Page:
Berlin Jews Face ‘Background Noise’ of Daily Antisemitism, Says German Monitoring Report
Antisemitic incidents in Germany’s capital peaked in the first six months of this year compared to years prior, according to a report published Thursday, fueled mainly by Israel-related hatred and protests against coronavirus measures.
A total of 522 antisemitic outrages were registered in Berlin from January to June, showing an increase of about 17 percent year-on-year, according a report by RIAS, a Berlin-based monitoring institute.
The number was the highest since 2018. On average, there were almost three antisemitic incidents a day during the period, with almost half of the incidents (211) recorded during the month of May hostilities between Israel and the Hamas terror group.
“Every antisemitic act is one too many,” commented Samuel Salzborn, antisemitism commissioner for Berlin. “We need to aim to have no more antisemitic incidents. Unfortunately, we are far away from being there.”
Salzborn said that the latest RIAS study makes one point particularly clear: “antisemitic incidents pile up when people find excuses to justify their hatred.”
“This was most recently visible in the context of the ideological conspiracist ‘Querdenken’ scene, and during the anti-Israel demonstrations in the spring,” he continued, referring to the right-wing political group. “We have to keep these structures of opportunity for antisemitic expressions and deeds more closely in mind earlier on and not allow them to become antisemitic hotspots in the first place.”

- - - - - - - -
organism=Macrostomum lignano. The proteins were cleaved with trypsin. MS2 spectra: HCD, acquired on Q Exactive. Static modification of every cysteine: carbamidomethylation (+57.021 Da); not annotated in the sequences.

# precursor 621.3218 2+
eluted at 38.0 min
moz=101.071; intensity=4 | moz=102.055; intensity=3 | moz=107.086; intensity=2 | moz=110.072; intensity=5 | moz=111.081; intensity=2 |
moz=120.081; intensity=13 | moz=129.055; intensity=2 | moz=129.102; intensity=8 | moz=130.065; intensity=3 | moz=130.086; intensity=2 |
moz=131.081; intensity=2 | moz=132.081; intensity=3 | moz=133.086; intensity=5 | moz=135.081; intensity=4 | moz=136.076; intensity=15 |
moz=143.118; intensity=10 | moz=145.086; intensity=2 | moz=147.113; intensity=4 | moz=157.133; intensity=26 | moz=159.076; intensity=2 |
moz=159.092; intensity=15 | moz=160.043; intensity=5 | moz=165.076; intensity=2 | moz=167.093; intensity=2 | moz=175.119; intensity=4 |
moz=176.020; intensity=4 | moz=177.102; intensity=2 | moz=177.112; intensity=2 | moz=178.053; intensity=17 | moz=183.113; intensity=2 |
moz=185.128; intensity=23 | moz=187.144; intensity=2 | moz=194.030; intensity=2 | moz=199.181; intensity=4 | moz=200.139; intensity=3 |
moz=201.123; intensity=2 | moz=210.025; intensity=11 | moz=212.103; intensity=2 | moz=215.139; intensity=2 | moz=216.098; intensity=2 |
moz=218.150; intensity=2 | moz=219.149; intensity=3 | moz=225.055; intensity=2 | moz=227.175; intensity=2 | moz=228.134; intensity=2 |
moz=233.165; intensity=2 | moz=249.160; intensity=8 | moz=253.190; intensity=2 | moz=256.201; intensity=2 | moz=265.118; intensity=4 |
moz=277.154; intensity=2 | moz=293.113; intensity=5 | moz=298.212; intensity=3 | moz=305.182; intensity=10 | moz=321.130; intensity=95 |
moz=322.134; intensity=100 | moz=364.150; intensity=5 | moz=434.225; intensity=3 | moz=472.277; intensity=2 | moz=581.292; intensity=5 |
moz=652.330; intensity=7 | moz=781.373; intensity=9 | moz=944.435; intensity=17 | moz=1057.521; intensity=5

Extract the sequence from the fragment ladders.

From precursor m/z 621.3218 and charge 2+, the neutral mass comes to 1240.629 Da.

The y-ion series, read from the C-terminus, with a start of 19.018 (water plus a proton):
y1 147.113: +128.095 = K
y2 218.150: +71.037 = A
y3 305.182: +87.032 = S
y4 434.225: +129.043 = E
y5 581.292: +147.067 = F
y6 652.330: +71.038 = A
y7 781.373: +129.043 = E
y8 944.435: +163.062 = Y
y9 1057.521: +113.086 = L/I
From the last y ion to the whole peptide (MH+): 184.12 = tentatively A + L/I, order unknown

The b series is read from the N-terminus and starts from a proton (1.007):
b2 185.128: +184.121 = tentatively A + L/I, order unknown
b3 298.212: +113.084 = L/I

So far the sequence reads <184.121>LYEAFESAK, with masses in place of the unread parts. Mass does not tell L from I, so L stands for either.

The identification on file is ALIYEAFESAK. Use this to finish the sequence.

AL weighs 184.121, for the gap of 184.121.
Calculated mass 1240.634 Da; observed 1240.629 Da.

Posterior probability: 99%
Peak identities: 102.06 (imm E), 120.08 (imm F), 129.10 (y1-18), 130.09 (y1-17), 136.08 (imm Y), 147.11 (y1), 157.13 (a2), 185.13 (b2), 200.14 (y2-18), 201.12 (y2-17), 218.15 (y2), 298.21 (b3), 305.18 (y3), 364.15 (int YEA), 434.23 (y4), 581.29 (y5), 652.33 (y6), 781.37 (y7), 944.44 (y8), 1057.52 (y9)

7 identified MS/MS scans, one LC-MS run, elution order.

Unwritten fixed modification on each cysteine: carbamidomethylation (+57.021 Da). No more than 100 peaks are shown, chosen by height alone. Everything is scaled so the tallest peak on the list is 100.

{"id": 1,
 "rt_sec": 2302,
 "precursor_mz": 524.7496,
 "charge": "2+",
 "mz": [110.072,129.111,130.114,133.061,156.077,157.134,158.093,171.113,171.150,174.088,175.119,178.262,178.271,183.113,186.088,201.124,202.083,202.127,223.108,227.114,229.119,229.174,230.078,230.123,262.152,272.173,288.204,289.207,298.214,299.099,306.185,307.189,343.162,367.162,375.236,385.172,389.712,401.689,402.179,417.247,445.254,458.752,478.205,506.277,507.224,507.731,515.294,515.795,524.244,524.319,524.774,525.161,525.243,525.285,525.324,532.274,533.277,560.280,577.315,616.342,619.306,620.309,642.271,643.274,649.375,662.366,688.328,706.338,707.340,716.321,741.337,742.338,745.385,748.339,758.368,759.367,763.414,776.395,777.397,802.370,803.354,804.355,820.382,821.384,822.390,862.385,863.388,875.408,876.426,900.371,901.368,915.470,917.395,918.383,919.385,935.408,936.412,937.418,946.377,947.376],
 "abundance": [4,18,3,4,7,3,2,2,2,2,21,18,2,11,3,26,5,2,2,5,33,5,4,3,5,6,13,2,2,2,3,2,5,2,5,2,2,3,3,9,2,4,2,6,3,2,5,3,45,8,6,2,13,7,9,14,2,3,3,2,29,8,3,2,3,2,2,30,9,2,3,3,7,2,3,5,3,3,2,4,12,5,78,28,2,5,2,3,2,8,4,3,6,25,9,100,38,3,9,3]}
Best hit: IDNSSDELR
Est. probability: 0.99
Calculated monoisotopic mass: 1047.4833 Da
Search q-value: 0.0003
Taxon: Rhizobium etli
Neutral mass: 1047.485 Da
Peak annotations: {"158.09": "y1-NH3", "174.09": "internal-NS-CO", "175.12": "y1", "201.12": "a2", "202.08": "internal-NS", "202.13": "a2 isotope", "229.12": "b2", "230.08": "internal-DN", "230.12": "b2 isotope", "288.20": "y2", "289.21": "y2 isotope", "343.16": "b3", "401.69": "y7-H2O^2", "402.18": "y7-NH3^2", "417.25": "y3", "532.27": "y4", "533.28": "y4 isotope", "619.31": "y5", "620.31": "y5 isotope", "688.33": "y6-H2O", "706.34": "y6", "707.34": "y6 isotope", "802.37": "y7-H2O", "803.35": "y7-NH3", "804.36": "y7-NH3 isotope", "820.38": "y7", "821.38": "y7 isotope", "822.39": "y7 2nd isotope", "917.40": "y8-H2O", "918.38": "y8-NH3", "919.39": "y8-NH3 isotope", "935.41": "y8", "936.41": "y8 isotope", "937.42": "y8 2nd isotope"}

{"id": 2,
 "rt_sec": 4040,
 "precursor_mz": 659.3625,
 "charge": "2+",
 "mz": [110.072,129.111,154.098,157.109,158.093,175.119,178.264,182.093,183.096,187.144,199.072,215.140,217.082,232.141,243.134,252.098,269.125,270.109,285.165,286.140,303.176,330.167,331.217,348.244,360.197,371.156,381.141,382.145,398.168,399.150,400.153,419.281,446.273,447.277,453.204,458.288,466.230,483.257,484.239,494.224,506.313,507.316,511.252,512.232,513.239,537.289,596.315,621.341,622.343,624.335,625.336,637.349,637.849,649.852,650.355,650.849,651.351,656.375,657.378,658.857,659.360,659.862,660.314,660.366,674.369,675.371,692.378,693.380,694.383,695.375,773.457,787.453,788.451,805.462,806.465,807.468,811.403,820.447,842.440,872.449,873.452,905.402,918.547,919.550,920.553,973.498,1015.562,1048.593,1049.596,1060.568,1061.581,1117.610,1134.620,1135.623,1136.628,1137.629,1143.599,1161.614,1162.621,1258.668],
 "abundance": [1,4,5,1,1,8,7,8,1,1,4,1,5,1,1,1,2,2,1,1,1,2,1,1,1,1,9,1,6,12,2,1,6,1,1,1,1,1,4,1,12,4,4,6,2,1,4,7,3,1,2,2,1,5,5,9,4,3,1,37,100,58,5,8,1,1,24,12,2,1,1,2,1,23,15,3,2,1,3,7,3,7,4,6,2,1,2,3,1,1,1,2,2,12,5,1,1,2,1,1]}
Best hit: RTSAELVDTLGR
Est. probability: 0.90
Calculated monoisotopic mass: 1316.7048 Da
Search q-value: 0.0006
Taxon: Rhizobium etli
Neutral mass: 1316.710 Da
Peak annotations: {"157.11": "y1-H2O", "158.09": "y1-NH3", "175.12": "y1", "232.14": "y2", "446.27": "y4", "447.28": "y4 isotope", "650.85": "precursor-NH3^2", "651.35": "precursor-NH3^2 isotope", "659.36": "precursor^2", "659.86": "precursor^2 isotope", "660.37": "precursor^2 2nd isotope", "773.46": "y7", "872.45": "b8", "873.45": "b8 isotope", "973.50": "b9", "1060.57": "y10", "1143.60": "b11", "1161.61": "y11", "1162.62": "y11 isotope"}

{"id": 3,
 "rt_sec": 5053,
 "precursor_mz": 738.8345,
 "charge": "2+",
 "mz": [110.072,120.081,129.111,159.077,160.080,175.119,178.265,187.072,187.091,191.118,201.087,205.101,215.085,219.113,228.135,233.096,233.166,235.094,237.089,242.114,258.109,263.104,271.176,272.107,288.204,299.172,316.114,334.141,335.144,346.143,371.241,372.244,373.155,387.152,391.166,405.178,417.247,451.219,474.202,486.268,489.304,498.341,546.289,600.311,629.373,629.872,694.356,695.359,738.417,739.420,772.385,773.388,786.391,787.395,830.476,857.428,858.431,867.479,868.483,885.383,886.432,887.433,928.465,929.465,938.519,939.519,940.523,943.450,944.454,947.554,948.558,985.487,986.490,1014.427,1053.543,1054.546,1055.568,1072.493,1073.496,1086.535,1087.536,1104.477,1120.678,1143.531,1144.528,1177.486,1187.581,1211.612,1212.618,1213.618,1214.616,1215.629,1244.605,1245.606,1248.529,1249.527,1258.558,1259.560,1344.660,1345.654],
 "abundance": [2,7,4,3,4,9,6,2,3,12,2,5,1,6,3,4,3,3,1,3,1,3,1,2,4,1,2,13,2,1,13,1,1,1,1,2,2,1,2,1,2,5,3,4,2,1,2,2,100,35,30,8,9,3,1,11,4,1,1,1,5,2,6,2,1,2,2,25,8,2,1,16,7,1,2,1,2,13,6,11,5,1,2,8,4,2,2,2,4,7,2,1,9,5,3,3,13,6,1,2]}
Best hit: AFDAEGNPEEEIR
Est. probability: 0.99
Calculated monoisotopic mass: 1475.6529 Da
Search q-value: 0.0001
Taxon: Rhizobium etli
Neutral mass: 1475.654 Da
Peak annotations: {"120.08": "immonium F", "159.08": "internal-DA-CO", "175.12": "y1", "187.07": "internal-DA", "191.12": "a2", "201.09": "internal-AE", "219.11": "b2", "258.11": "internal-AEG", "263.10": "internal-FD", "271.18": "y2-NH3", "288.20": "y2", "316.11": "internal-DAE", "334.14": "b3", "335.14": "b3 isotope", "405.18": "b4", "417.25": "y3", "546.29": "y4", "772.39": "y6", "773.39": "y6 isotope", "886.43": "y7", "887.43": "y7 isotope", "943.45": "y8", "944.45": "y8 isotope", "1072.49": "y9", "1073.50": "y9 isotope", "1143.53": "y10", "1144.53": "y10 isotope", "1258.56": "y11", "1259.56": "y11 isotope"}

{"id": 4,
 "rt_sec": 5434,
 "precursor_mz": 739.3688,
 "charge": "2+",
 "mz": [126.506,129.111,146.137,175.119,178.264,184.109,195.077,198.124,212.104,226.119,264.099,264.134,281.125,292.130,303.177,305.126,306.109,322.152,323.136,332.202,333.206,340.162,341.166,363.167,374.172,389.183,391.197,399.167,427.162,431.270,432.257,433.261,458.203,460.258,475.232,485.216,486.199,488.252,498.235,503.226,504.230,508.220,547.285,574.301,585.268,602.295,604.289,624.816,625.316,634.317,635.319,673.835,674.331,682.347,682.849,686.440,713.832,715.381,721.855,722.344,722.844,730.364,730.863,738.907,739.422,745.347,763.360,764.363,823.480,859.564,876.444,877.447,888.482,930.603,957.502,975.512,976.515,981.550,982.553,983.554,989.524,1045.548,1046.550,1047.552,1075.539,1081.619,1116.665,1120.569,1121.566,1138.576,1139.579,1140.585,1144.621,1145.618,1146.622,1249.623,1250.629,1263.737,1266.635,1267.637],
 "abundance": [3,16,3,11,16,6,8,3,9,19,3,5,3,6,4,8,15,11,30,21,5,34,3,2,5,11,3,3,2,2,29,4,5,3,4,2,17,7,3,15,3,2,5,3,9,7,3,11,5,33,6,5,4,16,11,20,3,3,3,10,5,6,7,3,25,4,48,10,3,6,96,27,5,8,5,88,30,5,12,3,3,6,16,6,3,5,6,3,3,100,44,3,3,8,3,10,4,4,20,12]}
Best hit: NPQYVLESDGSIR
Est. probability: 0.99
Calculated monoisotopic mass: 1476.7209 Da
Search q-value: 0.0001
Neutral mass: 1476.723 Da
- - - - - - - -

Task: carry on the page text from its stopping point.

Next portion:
The RIAS report collected data on 22 instances of damage to property; 12 attacks; and 447 episodes of hurtful behavior, including antisemitic verbal abuse and harassment, which were documented at 35 antisemitic gatherings and demonstrations. The report also recorded 26 cases of antisemitic letters distributed.
With RIAS including some incidents under more than one classification, about 48% of the incidents were connected to Israel-related antisemitism, and about 43% entailed cases of “post-Shoah” antisemitism — those rejecting the memory of the Nazi crimes. Such trivializing content was found in more than three quarters of all antisemitic incidents related to the COVID-19 pandemic.
A fifth of incidents were classified under “modern” antisemitism, with typical cases being conspiracies about Jews wielding outsize political or economic power.
At the same time, the report found that more than half of the antisemitic incidents during the six-month period showed no immediately recognizable connection to the Gaza conflict in May or the COVID-19 pandemic.
“This, too, shows how widespread antisemitic attitudes are across all political spectra and how much antisemitism as a kind of background noise accompanies the everyday life of Berlin’s Jews,” the report stated.